The YouTube ad begins with a volume sign, its familiar white bar dancing left then right before finally switching to mute. For one second, there is only the mute sign against a black background. And then, abruptly, the grisly, zombielike face in a nun’s habit leaps at the viewer, accompanied by a piercing sound.
(Warning: Here’s the ad.)
The jump-scare ad was over in an instant, but it’s apparently so startling to many who’ve seen it that their complaints reached YouTube, which decided to take it down.
Myriad Twitter and Reddit users complained about: 1) having to watch an unskippable ad that interrupted their YouTube viewing time, and 2) nearly suffering a heart attack in the wee hours of the morning while binge-watching YouTube videos.
“i advise you look away and/or turn down the volume if you have anxiety or just straight up jumpscares, pls rt to save a life,” says one tweet that has been retweeted 130,000 times since Sunday.
YouTube replied to that tweet Monday, saying it has removed the ad because it violates the video-sharing website’s “shocking content policy.”
Google, YouTube’s parent company, has advertising policies that prohibit what it considers to be shocking content. Ads that contain “gruesome or disgusting imagery” and that “are likely to shock or scare” aren’t allowed on the platform. A few examples: crime scene or accident photos; execution videos; and images of blood, guts and gore.
A jump scare is a technique commonly used in horror movies. For several seconds, the character sees or hears nothing, and then suddenly, something or someone appears from behind, or in a nearby mirror.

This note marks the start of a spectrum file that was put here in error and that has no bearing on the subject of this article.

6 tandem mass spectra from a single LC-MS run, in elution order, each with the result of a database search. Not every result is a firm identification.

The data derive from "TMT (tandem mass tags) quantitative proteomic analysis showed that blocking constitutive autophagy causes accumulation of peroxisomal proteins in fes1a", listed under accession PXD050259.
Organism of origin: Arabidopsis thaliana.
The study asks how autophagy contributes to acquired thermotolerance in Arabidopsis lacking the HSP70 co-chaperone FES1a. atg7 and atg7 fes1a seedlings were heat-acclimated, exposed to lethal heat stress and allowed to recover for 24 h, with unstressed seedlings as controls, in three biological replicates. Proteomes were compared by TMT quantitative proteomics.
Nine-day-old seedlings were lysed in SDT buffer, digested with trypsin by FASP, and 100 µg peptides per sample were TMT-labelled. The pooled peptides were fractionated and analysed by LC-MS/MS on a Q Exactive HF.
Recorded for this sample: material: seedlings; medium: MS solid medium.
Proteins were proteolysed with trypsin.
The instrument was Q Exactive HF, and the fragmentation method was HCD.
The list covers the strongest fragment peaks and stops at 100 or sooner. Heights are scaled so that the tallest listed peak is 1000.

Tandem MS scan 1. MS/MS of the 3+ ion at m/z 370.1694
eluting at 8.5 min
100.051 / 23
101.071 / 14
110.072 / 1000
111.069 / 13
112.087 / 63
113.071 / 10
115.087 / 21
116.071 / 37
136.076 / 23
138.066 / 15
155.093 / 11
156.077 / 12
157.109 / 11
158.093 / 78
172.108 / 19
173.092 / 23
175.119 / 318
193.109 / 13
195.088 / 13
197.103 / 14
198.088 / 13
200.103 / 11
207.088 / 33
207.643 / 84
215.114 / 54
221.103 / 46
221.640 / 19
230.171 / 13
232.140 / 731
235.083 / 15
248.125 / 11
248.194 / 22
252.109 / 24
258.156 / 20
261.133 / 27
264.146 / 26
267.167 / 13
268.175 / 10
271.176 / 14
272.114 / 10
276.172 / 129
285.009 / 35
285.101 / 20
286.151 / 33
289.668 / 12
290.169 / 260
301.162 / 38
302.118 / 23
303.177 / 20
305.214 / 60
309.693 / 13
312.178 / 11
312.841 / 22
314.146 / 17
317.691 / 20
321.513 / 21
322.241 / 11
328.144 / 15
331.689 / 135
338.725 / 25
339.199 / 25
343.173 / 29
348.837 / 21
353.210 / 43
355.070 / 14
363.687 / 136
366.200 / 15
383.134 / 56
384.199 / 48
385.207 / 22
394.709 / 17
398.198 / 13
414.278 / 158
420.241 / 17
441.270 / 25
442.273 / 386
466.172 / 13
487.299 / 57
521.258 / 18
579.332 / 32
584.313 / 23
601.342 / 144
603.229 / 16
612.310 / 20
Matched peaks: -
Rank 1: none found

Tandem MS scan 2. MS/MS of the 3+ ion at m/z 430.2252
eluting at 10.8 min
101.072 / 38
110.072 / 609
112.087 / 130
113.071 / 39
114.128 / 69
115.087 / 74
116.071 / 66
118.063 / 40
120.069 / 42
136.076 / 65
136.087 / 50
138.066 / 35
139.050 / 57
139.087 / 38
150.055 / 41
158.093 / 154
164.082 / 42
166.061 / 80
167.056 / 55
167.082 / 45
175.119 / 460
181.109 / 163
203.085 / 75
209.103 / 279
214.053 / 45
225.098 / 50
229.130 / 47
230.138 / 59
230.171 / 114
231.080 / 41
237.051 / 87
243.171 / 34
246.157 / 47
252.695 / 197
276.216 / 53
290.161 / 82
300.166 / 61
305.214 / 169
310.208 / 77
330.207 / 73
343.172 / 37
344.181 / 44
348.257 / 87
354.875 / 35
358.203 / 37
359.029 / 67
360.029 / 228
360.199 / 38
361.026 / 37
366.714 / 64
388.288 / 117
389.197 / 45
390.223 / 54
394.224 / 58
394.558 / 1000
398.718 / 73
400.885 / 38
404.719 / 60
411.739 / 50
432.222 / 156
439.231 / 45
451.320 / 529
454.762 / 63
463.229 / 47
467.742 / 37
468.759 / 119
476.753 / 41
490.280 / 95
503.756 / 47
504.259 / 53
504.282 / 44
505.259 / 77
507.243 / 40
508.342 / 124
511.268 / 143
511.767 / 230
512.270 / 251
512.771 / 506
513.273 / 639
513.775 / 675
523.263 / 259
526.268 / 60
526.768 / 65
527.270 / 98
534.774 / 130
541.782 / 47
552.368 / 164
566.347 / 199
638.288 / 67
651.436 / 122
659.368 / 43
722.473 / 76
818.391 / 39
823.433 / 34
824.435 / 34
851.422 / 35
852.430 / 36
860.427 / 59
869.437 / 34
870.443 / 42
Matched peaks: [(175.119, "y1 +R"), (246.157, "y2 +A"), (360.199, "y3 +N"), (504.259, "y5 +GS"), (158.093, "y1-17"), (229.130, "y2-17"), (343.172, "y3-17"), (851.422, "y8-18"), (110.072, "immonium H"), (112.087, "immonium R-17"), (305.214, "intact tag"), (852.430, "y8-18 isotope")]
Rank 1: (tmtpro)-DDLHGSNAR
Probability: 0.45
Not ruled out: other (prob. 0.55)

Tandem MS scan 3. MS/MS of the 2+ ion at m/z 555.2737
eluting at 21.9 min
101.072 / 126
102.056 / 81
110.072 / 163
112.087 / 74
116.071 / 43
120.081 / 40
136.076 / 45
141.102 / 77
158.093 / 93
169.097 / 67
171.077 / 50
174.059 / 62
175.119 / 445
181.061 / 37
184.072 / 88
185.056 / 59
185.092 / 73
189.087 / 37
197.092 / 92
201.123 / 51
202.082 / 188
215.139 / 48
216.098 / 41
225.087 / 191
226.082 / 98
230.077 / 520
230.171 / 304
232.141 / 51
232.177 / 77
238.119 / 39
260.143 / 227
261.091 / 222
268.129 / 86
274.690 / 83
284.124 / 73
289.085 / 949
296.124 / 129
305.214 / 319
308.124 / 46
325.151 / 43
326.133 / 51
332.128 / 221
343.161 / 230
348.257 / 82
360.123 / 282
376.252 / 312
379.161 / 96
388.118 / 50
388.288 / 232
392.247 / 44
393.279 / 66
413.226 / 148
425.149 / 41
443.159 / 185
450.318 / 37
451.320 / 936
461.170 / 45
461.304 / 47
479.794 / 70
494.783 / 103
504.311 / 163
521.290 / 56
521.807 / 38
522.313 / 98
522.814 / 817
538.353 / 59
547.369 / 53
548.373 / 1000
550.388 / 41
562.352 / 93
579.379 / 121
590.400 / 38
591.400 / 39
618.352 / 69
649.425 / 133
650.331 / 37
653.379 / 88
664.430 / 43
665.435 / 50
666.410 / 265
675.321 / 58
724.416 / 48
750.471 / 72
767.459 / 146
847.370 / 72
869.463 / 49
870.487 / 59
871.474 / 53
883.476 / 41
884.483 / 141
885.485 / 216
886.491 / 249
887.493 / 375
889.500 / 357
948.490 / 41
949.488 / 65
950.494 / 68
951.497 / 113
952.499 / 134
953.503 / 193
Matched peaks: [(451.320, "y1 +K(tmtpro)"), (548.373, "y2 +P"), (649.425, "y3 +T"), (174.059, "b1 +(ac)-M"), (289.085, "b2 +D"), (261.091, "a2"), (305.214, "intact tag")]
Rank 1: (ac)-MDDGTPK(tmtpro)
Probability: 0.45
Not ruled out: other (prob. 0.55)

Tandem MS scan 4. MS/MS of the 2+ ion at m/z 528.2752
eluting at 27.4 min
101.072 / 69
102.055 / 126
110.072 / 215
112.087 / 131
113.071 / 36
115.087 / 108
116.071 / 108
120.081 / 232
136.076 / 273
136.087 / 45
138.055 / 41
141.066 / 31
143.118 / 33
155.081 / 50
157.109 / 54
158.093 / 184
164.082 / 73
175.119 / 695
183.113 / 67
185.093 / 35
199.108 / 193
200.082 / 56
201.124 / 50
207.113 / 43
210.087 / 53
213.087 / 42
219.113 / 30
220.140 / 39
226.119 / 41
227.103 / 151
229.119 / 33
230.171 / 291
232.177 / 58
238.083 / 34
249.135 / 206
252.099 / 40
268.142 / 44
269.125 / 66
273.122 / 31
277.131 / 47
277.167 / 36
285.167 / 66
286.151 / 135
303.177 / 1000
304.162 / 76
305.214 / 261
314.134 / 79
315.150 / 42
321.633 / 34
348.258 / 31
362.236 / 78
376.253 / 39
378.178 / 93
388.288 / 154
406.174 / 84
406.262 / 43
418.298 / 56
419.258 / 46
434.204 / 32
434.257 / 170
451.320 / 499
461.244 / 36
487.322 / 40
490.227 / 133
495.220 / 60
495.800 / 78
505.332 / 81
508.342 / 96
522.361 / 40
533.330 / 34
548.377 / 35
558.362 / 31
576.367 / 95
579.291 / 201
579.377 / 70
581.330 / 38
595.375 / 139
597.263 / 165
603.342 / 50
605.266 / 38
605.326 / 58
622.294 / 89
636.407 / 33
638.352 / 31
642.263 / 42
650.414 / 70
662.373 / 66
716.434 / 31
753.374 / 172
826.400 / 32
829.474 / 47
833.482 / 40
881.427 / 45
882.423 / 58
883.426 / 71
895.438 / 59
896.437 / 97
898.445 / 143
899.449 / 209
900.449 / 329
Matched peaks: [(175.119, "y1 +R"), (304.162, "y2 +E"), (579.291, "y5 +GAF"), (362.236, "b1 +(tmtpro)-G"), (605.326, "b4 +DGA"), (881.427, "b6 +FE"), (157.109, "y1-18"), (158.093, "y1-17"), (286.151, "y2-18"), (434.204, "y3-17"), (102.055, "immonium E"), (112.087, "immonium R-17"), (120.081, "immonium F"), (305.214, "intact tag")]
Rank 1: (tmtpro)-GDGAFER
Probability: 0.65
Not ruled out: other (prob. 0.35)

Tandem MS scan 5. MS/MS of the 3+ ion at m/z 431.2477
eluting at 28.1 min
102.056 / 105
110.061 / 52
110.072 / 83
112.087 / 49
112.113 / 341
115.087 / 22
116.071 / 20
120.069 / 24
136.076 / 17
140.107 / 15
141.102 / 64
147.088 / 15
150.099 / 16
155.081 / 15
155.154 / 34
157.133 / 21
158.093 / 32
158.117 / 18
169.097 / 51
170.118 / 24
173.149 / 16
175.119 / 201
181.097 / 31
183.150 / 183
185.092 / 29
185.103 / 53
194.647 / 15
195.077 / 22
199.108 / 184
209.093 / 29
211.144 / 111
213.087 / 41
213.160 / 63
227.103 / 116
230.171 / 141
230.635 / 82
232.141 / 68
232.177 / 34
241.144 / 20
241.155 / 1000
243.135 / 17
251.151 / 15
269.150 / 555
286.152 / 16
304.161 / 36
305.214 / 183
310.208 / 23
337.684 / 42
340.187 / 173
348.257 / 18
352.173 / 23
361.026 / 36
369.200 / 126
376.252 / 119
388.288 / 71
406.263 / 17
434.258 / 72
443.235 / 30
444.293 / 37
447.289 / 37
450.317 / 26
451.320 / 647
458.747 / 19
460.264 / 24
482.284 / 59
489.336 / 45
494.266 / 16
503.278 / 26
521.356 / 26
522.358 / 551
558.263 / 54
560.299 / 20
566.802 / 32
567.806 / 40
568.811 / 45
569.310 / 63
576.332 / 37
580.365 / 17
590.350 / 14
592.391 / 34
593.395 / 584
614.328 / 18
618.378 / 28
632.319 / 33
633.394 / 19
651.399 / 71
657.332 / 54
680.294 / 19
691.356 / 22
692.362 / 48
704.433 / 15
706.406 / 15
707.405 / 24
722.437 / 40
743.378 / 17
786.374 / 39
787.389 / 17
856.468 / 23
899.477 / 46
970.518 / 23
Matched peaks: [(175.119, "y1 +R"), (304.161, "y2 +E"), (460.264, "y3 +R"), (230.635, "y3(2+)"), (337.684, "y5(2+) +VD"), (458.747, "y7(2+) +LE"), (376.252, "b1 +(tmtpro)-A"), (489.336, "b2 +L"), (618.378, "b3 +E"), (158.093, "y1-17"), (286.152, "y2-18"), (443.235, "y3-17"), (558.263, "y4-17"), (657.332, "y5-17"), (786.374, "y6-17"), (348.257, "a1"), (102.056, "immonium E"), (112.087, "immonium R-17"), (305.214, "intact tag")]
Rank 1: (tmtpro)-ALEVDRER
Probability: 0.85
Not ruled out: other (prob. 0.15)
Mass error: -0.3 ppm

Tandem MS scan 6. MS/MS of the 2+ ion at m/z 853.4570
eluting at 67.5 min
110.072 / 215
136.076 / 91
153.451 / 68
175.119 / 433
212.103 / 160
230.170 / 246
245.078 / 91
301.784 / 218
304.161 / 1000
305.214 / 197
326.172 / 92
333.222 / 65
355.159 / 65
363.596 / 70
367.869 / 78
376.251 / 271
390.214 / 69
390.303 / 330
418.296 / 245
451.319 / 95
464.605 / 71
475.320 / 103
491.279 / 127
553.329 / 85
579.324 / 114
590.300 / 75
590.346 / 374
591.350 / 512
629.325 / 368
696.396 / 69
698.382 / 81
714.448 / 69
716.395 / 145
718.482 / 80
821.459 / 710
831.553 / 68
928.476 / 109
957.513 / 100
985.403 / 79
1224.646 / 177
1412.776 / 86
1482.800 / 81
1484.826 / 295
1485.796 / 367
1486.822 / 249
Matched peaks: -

“A good jump scare is a magic trick,” screenwriter C. Robert Cargill told the Verge. “It’s ‘I’m going to get you to look over here while I’m doing this,’ and then out of nowhere — bam! — something’s going to get you.”
Jump-scaring is also an old school Internet prank that was pretty synonymous with trolling on mid-2000s forums. It still exists — YouTube viewers have probably stumbled across a bait-and-switch video before, or seen one of the many reaction videos where people subject themselves to some of the worst pranks out there on camera. But an ad from a major motion picture company is an unexpected place for these pranks to pop up.
“The Nun,” the story of a novice nun and a priest sent to investigate the suicide of a Romanian nun, uses the same technique in its arguably scarier trailer. The main character, Sister Irene, was walking down a dark hallway with only a gas lamp to light her path. The camera shifts from her to the hallway. When the camera moves back to her, there’s a faceless nun standing a few feet behind her.
A representative for the film’s distributor, Warner Bros. Pictures, did not immediately respond to a request for comment.
This has been a year of reckoning for objectionable content on YouTube, although most of the controversies have been about content uploaded to the site — and not the ads that play before it. At the beginning of the year, YouTuber Logan Paul vlogged a dead body in a Japanese forest, resulting in the loss of his access to premium ad revenue from YouTube. Last week, YouTube banned conspiracy theorist Alex Jones from the platform altogether for violating their community guidelines, which includes prohibitions on hate speech and harassment.
Amy B Wang contributed to this story.